Two and a half million children live in families that are being forced to cut back on food and heating because of child benefit cuts, research from End Child Poverty has found.
‘Short Changed: The true cost of cuts to children’s benefits’, published today, found a failure to increase child benefit and child tax credits in line with living costs over the past three years has left one in five affected families in England struggling to provide the basics for their children.
Sam Royston, vice chair of End Child Poverty, said these issues have a knock-on effect for children’s social care services because of the added pressure they put on families and the risks they can cause to children’s health.
Social care interventions
One in five families cutting back on food and heating is a “real concern” when trying to ensure children aren’t neglected and receive the support they need, Royston said.
“We know there can be social care interventions in extreme cases where it is considered that families cannot get by or provide the basics that their children need,” Royston said.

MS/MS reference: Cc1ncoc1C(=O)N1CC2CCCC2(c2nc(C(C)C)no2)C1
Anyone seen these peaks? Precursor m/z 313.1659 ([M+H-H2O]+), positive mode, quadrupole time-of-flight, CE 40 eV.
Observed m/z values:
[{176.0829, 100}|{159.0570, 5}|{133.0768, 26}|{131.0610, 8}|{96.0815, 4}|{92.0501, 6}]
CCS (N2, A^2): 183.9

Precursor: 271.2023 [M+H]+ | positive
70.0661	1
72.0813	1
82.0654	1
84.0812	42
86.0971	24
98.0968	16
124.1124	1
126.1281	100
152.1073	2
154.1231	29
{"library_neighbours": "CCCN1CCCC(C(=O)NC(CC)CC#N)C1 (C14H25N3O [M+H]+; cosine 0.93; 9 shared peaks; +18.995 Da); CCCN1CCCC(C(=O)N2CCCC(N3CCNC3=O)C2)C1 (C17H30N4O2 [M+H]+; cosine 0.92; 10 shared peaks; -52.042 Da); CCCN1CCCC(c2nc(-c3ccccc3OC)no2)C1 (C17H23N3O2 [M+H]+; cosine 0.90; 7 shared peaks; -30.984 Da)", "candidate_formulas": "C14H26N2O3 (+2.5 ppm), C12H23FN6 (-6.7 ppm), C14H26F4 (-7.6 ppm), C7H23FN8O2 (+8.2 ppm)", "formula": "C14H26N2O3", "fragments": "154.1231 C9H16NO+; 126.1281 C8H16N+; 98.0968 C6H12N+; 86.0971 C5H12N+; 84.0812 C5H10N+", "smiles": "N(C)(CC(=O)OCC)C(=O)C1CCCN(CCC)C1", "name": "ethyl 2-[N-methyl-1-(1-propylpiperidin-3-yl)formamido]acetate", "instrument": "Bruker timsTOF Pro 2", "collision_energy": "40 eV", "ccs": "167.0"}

“Clearly, if some of these cuts are resulting in children living in homes that are too cold, at risk of making them ill, or if children are living in homes where they are not able to get decent food and are going hungry, then those will be issues of concern to social care services.”
‘Triple lock’ on child benefits
He added: “If families are being put under extreme financial pressure, we know it leads to arguments, we know it leads to stress, and all of those issues can make a home an unpleasant environment for a child, and result in real issues for the children in that household.”
End Child Poverty called for a ‘triple lock’ on child benefits to see them rise “in line with prices, earnings, or by 2.5%, or whichever is the highest”. By 2020 children’s benefits should be increased by a minimum 2.5% a year, like state pensions, the group argued.
This would mean 350,000 less children would be living in poverty by 2020 than would be under the government’s current plans, according to the report.
The pressure on services that may arise following cuts is a false economy, Royston warned.
“Analysis has suggested that child poverty costs the UK £29bn a year through costs to social services, unemployment benefits when children become adults and health services…
“Some investment in providing the support that children and families need for a decent standard of living can really help offset some of those potential risks and potential costs,” Royston said.